Qualifying week for 2016 is set for August 23-26. Mark your calendars now and make sure you attend. Also, if you are interested, let us know as the date draws closer so you can join the Strand pros there next year. There is no doubt in my mind you will find it far more entertaining than the actual tournament.
By: Steven C.
At 79, track coaching legend Tom Tellez, who has coached Olympic Gold medal winners Carl Lewis and Leroy Burrell, still conducts all his own clinics, running with athletes 30 years his junior.
He can do this because of proper technique.
“I know what to do so it’s a lot easier for me,” Tom Tellez says. “If you have good technique you don’t have to work so hard because you can just do things easier.”
Modern day athletes and trainers have turned to a philosophy of overtraining.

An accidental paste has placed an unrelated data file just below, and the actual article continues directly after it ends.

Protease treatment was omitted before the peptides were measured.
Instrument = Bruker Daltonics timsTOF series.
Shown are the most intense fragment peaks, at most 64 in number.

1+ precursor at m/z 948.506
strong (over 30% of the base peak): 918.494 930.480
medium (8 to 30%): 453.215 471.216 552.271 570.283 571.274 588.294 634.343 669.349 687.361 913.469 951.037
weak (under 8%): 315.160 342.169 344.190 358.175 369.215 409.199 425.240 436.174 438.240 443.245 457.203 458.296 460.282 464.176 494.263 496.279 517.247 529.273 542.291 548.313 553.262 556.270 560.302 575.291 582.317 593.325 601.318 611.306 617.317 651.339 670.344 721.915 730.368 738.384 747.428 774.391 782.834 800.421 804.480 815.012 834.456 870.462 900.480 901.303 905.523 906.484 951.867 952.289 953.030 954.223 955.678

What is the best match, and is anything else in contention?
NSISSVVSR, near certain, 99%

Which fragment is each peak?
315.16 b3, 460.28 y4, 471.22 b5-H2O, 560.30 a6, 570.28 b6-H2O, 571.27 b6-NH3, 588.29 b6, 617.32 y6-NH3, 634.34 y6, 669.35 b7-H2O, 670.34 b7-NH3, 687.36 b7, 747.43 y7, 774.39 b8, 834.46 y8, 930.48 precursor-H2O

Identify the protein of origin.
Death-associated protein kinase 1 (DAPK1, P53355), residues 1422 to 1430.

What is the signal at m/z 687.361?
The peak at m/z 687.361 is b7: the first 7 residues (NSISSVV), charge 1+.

“The only thing is more, everyone is doing more,” Tellez says. “I’d rather do a little bit and do it right than do it a lot of times and do it wrong.”
Tellez, who has 56 years of coaching experience and a student of biomechanics and kinesiology, says simplicity is a lost art in training today.
Tellez’s top three keys to improvement.
2. Limited repetition speed drills (or drills relative to your sports biomechanics)
3. Rest- (master the art of doing nothing). This will be fun to learn.
Only after these, then you can worry about strength training.
Tellez believes that “you can be as strong as you want but if you don’t apply forces correctly it’s not going to work. You’re just wasting your time getting stronger.”
Between 1984 and 1996, seven of the USA’s overall 13 gold medals and six of the seven United States sprinters who won Olympic Gold Medals where coached by Tellez.
His job was to get his athletes to learn as quickly as possible and not spend time repeating a process to get to the correct result.